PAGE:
'Network' review: Bryan Cranston is intense as hell
WHERE Belasco Theatre, 111 W. 44th St.
INFO From $49; 212-239-6200, telecharge.com
BOTTOM LINE A thrilling, hyperactive take on the Oscar-winning 1976 film
If I'm suddenly diagnosed with adult-onset attention deficit disorder, "Network" will be to blame. The stage version of the prophetic 1976 Oscar-winning film at the Belasco Theatre comes at you in a thrilling blaze of politically charged hyperactivity.
Things are underway the moment the audience enters: Cast members dash about the onstage TV studio, making it hard to know where to look as multiple monitors flash the countdown, technicians position equipment and drinks are served in the stage right "restaurant" where top-price ticket holders will dine during the show. And is that Bryan Cranston in the makeup chair?
Before you can figure anything out, the background music crescendos and the play takes off. Yes, that was Cranston, taking his seat at the news desk to play with intense ferocity the unraveling anchorman Howard Beale. His ratings have tanked to the point that his friend and boss Max Schumacher (Tony Goldwyn, trying but not quite matching Cranston's intensity) is forced to fire him.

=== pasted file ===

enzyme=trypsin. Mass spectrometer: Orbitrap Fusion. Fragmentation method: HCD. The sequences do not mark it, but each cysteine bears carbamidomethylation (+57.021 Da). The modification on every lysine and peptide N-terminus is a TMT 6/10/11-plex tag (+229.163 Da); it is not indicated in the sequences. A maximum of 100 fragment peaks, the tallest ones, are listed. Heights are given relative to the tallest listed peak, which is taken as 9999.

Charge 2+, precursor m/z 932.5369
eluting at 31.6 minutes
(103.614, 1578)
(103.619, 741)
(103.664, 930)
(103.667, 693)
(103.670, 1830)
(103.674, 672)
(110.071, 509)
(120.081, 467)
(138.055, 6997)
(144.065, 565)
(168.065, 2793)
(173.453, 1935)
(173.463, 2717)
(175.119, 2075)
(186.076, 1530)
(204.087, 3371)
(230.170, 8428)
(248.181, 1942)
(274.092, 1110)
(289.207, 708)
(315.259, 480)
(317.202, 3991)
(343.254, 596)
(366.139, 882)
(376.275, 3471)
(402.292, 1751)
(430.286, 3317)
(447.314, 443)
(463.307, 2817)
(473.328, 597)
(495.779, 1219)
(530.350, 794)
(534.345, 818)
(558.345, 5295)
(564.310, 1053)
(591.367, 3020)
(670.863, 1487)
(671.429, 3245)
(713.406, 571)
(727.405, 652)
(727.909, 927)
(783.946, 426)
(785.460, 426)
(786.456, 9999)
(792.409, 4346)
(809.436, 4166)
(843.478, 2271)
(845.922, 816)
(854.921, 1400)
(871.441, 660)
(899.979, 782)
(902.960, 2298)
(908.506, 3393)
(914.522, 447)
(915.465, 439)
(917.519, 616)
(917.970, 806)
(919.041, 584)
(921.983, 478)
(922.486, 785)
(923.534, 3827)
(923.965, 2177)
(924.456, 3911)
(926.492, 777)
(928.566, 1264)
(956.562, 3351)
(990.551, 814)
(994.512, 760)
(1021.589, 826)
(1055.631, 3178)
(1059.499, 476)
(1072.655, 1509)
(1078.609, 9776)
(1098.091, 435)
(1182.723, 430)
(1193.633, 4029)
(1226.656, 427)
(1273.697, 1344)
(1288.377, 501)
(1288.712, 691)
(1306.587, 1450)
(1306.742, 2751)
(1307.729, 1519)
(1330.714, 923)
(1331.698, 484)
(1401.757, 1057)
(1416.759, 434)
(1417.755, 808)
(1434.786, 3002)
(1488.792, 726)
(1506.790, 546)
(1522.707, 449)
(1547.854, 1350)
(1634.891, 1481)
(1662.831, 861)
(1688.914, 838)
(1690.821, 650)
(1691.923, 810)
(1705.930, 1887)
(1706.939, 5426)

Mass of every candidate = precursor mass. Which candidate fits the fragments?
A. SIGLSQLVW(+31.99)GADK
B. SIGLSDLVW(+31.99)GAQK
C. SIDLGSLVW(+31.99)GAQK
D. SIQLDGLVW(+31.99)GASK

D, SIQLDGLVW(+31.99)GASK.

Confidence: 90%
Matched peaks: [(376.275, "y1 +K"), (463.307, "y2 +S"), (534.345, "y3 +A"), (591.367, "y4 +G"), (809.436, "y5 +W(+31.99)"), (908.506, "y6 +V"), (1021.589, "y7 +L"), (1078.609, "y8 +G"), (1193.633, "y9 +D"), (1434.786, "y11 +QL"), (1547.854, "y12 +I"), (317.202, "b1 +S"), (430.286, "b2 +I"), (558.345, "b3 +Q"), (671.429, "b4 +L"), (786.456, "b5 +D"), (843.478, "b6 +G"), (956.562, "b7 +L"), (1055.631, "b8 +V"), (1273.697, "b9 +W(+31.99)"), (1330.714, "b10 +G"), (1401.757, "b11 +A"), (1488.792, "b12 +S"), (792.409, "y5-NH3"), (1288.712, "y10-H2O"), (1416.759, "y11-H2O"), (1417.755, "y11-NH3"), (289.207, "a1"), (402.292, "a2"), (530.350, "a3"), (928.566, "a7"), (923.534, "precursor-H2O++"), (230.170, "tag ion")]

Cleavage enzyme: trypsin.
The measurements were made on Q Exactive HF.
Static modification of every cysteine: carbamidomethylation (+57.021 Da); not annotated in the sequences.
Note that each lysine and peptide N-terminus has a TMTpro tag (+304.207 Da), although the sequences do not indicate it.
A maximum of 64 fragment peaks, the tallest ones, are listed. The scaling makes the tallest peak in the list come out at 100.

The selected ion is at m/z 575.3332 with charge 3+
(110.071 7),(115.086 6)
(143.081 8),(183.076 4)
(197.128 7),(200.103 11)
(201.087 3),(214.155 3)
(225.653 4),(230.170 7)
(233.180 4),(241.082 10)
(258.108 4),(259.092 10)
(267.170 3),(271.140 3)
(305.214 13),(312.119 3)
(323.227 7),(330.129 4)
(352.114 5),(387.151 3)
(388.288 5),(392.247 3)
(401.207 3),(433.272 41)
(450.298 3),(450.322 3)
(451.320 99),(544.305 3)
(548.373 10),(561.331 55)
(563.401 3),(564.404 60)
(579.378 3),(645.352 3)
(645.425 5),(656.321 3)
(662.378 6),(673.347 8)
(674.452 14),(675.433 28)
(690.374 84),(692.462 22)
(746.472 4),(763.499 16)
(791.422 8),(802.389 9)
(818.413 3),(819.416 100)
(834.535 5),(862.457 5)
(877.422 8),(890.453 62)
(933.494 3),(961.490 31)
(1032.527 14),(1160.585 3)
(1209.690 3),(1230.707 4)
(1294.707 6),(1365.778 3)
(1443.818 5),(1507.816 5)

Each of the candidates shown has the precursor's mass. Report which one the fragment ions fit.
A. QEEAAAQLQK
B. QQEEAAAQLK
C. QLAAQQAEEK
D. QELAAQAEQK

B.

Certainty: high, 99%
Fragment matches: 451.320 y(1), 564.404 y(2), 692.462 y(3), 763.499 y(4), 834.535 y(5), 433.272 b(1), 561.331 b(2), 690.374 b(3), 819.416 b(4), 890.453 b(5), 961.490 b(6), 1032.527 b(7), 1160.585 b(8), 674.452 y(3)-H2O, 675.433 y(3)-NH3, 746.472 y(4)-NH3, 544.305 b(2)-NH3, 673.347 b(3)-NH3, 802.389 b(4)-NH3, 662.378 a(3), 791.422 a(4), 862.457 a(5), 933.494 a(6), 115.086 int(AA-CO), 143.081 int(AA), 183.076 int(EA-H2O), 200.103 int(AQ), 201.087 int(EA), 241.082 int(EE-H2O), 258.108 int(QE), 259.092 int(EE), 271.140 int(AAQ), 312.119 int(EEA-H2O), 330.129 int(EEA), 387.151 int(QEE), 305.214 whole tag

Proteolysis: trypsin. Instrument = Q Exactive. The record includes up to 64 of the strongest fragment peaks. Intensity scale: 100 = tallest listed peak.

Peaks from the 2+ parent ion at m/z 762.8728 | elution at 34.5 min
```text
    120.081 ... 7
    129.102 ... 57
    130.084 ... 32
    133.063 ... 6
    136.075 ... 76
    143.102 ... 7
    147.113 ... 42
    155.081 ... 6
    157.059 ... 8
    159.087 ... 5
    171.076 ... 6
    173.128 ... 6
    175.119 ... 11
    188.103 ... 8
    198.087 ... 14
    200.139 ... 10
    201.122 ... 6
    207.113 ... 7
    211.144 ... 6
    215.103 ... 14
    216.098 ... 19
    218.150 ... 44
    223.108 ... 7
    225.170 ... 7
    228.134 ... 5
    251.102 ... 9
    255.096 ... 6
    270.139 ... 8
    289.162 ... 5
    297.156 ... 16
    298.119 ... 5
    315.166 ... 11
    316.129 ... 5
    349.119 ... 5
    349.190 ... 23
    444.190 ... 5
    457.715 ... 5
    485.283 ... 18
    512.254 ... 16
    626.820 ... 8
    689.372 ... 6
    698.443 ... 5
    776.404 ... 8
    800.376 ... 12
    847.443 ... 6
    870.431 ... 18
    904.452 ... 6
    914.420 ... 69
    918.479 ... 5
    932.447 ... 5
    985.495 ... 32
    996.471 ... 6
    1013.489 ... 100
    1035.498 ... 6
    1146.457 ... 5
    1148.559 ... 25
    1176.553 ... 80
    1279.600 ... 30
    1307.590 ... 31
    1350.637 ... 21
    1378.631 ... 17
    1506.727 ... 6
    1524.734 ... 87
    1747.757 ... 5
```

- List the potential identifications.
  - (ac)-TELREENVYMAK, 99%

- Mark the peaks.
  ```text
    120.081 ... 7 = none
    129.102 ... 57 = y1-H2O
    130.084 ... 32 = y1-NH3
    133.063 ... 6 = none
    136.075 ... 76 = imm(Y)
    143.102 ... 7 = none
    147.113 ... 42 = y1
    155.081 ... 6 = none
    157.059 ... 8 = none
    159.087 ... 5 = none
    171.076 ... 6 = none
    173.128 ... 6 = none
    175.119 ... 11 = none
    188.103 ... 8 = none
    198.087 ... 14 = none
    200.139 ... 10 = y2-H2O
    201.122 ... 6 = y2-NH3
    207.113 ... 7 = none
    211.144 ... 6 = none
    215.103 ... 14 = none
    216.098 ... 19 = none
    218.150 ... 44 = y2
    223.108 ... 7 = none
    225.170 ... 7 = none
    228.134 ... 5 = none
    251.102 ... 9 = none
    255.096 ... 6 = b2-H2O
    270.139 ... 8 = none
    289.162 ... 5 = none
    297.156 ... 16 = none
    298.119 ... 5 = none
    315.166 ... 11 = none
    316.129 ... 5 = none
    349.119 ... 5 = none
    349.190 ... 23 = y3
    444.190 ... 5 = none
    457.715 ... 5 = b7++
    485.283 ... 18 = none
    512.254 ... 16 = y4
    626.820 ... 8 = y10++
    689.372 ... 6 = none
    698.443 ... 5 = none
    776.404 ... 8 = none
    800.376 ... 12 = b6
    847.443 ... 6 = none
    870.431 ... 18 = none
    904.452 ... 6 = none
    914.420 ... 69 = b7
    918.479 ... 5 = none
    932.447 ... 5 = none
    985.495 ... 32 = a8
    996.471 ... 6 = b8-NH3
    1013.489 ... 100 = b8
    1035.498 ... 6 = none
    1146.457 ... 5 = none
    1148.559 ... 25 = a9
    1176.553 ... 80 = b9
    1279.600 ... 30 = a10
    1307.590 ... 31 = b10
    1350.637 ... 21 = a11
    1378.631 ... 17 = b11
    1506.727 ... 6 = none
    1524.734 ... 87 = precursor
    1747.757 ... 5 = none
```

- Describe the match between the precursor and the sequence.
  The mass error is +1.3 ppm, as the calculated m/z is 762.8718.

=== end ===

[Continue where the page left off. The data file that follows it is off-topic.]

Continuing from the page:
Lee Hall's theatrical adaptation sticks closely to Paddy Chayefsky's screenplay, though there’s less of the secondary love story between Max and producer Diana Christensen (Tatiana Maslany, strong but no Faye Dunaway). The couple does get one R-rated love scene, played in the restaurant, where an obviously shocked audience member close to the action appeared ready to lose her lunch.
The play remains an indictment of the commercialism that drives television, with its emphasis on ratings and reliance on corporate support, messages that resonate so clearly today as the play hits on Russian influence (big crowd reaction) and Arab interference. It all leads to an unhinged Beale giving that famous "mad as hell" speech, and Cranston is masterful in his raw depiction of a man coming apart before your eyes (though repeated attempts to get the audience to shout out the cri de coeur quickly become tiresome).
With the always unpredictable director Ivo van Hove in charge, it's an electric staging, if tough to follow as the frenetic activity on Jan Versweyveld's set jumps from center stage to the wings to the street in front of the theater (handheld cameras allow you to follow on the closest monitor). And it all gets too preachy at times, whenever Beale and corporate bigwigs get overly involved with their proselytizing.
But the real message comes post curtain call when an epilogue involving recent presidential inaugurations sends the play squarely into the political arena. Let's just say it becomes quite clear why people behind this production believe we should all start screaming "we're not gonna take it anymore." Perhaps via Twitter.